The visual effects in the movie were fair yet revealed a mass of cheapness to them as one character brandishes an obviously fake combat knife in preparation for a kill scene. The gore effects resorted to a few close ups of sharp objects going into flesh and one decapitation, yet most of which are sadly cut out. Apparently the version I got and the only version commercially available on DVD is censored of gore, a few possible breasts and the one curse word in the entire movie, though there’s little information about the possibility of there being an available uncensored version, not that there would be a significant difference (just more breasts and Argento style stab-wounds). The most remarkable effects would have to include some random page burning during a sacrifice that the antagonist performs, in which all of the papers come from a random book that are stuck on a knife and held over a candle, but instead of slowly burning, the pages immediately incinerate into a ball of fire. The pages were obviously flash paper, the kind you use for a magic show or MST3K skit (Manhunt in Space), but it was effective for the scene none the less. The demon I mentioned was fair as well, though far from scary as it was obviously a foot tall marionette used for one scene and a few quick shots. Still, it was refreshing to look at as its skin-less he-goat appearance was ghastly none the less. It didn’t have the same creepy effect as the horny he-goat demon in The Church, but it was still kinda cool.

The acting, though straddling the lines of fair and pretentious, actually had some credible roles to them. Alexandra got to expose a few aspects about her childhood trauma in a wonderfully expositive scene (probably my favorite scene in the whole movie) and the fellow playing Father Seaton, though stereotypically one-dimensional and a little silly, played a wonderfully sinister antagonist; perhaps the only other actor I can think of that could match this actor being John Phillip Law of B-movie fame (Barbarella, Marylin Behind Bars & Space Mutiny). The dialogue seemed to fit for most of the characters: those important to the plot had clear, competent lines while those unimportant to the plot got to fill the screen with irritating, unbearable dialogue. Sadly, the latter group is the one we hear the most from. Halfway through, I was begging for the villains to kill off Alexandra’s friends, relatives, associates and the two cop characters; funny enough, I think most of those wishes came true.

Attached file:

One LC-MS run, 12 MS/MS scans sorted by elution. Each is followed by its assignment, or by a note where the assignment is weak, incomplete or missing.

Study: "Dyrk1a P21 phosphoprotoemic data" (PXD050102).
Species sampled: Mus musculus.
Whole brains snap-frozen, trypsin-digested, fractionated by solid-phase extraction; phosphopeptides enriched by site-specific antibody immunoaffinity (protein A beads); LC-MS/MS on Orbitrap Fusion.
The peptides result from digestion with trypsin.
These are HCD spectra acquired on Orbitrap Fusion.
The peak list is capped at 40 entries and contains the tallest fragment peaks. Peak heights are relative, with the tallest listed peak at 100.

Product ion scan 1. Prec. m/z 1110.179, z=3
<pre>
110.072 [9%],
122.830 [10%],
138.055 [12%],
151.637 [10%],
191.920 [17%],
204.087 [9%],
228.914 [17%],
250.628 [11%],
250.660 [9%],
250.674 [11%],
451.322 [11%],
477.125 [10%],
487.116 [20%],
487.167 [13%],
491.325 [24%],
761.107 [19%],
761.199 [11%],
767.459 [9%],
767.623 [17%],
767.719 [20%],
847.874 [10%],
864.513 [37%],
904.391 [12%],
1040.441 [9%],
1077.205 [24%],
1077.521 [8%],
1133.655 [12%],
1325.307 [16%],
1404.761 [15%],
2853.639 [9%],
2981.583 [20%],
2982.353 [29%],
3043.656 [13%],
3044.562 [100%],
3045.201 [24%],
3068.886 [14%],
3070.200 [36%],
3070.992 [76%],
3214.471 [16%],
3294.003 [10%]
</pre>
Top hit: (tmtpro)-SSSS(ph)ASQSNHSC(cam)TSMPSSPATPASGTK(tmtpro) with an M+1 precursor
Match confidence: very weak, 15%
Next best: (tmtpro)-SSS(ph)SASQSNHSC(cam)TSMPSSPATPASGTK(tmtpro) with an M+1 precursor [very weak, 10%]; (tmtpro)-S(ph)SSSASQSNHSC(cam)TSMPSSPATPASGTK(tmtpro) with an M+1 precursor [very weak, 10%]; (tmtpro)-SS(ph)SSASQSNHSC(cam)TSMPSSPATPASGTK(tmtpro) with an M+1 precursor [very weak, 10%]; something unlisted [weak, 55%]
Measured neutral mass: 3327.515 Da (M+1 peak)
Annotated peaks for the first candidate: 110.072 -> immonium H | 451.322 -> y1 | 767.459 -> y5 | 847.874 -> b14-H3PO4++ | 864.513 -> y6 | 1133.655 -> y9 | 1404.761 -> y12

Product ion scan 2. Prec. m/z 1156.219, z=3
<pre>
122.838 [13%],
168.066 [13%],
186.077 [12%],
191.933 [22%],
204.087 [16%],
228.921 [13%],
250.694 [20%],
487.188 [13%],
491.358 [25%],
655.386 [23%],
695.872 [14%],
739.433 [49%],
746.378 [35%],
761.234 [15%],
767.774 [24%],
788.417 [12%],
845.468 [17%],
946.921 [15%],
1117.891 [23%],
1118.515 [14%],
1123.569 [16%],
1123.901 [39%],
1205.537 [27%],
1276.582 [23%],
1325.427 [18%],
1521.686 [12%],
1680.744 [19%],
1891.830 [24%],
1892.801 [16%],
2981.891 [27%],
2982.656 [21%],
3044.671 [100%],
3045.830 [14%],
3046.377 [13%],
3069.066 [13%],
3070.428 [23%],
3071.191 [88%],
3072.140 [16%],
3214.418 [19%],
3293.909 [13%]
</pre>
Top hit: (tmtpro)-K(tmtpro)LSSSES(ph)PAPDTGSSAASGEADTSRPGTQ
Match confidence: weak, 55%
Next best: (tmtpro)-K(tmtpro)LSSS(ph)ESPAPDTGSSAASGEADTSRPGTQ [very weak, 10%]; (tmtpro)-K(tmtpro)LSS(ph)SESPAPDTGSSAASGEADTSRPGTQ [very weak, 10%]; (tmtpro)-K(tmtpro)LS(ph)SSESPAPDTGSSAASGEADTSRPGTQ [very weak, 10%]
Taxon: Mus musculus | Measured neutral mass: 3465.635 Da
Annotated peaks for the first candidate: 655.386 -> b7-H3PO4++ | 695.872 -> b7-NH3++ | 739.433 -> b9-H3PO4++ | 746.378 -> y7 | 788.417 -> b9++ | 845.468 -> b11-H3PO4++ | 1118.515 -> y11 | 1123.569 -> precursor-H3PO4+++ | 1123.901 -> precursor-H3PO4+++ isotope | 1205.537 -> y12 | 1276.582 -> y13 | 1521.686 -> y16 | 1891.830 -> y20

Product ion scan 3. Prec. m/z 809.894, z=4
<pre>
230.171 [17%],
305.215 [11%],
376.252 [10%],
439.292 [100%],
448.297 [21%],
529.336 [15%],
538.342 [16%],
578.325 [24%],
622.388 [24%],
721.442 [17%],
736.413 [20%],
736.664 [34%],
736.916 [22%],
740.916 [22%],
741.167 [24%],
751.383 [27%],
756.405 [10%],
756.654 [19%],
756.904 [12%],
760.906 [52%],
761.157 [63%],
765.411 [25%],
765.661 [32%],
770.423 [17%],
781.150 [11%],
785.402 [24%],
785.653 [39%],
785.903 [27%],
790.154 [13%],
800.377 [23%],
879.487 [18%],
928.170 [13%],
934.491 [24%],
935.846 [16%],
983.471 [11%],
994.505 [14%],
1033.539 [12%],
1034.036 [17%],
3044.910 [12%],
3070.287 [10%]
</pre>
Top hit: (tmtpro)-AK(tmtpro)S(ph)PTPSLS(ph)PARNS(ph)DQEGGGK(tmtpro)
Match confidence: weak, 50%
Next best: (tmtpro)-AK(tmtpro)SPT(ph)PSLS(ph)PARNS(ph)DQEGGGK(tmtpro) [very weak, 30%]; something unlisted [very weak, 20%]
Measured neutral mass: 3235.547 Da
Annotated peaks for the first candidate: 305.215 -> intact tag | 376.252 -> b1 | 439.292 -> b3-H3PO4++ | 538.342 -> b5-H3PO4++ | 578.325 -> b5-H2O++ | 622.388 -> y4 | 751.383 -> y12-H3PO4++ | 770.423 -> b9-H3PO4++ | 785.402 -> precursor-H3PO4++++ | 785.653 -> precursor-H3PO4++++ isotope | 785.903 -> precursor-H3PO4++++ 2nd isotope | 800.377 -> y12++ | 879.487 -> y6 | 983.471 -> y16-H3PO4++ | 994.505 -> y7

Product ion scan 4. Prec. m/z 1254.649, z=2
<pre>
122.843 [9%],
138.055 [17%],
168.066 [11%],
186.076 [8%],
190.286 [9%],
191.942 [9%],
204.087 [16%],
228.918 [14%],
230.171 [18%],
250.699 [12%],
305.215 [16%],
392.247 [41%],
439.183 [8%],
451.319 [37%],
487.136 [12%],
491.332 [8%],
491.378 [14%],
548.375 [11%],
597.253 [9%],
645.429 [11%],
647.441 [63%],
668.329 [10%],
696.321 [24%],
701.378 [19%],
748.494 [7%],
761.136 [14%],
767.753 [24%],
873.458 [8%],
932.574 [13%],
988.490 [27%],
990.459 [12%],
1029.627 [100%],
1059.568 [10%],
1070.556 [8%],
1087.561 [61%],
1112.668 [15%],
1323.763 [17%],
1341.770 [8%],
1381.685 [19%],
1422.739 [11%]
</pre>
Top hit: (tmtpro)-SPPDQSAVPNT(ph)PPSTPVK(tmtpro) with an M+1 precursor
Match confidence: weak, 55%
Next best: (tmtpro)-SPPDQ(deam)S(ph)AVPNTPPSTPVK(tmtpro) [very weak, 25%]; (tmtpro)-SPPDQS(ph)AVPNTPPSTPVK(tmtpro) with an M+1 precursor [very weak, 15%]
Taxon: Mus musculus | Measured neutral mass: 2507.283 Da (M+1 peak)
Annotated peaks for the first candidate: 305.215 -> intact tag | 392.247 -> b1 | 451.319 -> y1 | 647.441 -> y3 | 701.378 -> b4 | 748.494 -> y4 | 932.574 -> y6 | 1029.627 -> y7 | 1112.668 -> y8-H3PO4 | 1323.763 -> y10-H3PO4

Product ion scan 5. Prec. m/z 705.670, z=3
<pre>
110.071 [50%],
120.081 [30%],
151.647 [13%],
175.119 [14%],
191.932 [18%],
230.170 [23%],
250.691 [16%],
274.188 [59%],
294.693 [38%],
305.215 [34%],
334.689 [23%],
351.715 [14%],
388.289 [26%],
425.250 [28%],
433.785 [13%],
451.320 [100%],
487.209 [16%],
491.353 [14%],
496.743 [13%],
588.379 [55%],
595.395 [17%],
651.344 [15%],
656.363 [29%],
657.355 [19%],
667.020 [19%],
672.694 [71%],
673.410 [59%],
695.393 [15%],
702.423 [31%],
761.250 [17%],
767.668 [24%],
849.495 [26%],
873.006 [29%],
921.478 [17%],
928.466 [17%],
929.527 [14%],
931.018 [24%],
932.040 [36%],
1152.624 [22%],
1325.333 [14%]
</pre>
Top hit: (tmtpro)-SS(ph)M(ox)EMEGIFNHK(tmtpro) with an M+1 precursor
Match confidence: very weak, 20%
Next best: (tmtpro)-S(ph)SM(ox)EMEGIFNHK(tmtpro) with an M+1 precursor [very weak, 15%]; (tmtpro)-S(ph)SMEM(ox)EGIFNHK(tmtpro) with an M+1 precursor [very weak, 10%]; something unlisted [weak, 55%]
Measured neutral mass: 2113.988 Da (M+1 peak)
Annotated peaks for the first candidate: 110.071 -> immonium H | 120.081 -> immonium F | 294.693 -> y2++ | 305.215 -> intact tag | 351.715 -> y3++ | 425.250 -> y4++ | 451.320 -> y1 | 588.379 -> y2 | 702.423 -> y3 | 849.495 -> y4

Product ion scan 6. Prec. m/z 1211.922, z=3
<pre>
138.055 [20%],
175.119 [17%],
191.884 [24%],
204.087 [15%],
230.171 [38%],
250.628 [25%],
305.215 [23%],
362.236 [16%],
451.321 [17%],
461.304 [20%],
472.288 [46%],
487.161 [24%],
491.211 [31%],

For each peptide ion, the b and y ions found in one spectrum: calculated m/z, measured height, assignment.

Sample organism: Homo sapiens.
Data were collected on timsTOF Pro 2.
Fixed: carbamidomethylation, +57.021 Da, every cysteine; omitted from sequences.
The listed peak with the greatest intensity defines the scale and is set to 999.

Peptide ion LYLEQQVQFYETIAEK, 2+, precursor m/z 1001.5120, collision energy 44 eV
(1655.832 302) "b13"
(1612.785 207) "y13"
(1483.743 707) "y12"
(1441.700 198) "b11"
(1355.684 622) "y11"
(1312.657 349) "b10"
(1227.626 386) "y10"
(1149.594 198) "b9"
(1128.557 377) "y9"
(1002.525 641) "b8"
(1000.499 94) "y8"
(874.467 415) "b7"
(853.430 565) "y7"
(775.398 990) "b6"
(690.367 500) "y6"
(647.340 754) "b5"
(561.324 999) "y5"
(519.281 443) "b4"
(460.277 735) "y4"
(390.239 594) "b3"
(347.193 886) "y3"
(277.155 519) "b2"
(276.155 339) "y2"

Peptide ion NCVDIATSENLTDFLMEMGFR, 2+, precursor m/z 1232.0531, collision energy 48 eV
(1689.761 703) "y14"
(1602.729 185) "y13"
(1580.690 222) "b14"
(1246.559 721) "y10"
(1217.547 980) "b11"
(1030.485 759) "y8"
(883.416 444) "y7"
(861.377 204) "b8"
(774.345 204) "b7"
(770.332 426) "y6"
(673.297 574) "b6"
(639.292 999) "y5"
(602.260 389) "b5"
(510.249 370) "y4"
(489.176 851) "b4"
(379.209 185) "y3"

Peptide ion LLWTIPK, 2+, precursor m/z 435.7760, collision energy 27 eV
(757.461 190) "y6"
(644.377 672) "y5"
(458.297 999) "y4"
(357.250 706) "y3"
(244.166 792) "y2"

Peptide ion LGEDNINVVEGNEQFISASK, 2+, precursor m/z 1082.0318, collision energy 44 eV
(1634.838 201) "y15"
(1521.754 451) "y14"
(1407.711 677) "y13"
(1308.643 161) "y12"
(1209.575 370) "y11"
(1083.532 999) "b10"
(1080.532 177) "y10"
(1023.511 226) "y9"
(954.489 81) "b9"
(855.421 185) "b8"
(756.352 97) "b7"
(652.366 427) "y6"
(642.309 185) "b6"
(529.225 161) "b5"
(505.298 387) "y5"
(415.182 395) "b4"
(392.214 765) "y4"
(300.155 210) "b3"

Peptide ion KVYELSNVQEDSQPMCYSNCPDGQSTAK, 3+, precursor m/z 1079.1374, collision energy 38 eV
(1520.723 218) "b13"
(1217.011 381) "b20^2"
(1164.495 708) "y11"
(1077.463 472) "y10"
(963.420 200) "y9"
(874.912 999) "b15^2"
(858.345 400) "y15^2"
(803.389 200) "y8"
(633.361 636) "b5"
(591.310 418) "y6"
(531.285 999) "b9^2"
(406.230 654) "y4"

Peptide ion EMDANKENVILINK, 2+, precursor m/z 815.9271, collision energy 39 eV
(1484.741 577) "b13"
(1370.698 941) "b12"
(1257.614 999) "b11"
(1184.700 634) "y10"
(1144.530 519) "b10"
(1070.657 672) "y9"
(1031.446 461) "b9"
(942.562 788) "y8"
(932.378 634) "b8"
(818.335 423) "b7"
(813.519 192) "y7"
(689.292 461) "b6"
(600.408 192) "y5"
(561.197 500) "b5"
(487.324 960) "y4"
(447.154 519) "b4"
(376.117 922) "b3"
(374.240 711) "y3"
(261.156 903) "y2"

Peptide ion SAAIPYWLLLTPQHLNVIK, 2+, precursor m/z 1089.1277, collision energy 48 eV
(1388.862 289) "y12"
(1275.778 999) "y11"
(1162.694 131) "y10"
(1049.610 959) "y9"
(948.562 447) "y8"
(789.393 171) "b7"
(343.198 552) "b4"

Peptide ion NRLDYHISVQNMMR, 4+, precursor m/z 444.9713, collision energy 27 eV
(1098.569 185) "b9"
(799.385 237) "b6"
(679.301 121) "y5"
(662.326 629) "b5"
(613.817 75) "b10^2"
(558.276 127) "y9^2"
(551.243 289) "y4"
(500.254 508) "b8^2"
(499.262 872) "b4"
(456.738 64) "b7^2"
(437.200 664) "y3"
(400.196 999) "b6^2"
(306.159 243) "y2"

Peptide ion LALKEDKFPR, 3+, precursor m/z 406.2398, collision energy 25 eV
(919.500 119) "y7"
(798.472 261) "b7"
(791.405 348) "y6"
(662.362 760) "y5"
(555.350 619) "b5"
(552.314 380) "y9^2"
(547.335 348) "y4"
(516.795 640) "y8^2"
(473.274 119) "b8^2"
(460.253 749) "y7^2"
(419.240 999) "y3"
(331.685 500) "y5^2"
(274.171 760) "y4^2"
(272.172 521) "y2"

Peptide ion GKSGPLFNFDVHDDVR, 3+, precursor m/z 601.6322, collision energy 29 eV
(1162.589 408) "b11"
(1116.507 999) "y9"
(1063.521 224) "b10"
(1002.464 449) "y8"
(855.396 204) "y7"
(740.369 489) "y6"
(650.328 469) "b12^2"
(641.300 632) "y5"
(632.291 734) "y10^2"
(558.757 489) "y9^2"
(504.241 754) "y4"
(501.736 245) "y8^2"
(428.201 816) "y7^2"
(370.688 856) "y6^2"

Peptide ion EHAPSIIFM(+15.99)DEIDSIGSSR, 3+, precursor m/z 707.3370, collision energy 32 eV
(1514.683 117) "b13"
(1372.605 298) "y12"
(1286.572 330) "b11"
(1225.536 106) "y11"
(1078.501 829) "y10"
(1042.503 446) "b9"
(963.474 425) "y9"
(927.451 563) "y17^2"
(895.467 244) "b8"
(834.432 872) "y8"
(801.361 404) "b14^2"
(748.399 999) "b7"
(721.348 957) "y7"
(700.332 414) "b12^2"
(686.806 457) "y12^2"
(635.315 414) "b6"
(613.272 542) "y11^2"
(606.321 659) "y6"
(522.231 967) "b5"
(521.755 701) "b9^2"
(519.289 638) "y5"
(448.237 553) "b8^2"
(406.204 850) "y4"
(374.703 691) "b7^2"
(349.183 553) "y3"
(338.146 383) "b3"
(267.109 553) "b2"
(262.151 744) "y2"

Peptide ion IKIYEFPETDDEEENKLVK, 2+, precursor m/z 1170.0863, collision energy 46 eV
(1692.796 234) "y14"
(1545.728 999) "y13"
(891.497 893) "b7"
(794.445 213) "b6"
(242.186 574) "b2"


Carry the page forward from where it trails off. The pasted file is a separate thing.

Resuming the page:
None of the good bits in this movie save it though, Prime Evil is still a stinker. For one, it’s a great exercise in pointless scenes. The number of different scenes where Ben, the burly ‘garbage man’ for the cult (and probably my favorite character next to that he-goat/demon marionette), had to perform the task of kidnapping random young women off the streets and swimming pools of New York to use in the cult. You’d think this unfortunate young ladies would be used in some humiliating ceremony out of a warped John Van Meale painting, but no, this is what they do with the captured women: Padre Seaton gazes into their eyes a la Dracula, hypnotize them into getting into slinky robes, initiate them in horribly cut topless scenes where each girl gets a gash on the wrist and then they spend the rest of the movie standing around holding books for him to read!!

You mean to tell me this cult is so evil it has to kidnap people just to get a bookstand?! What, were actual book stands expensive in the eighties? Furthermore, what the Hell was with the random scenes of Alex talking to her porker friend at the local gym?? It led us into Alex’s character the first time around, juxtaposing her to a seemingly ‘bad’ girl, but later in the movie we get the same kind of scene, with no purpose, yet with deplorable length! Just the two of them talking, while Alex’s friend indulges in junk food as she exercises, expressing bad dialogue and brandishing bad clothes for no other reason than to piss me off!

The Conclusion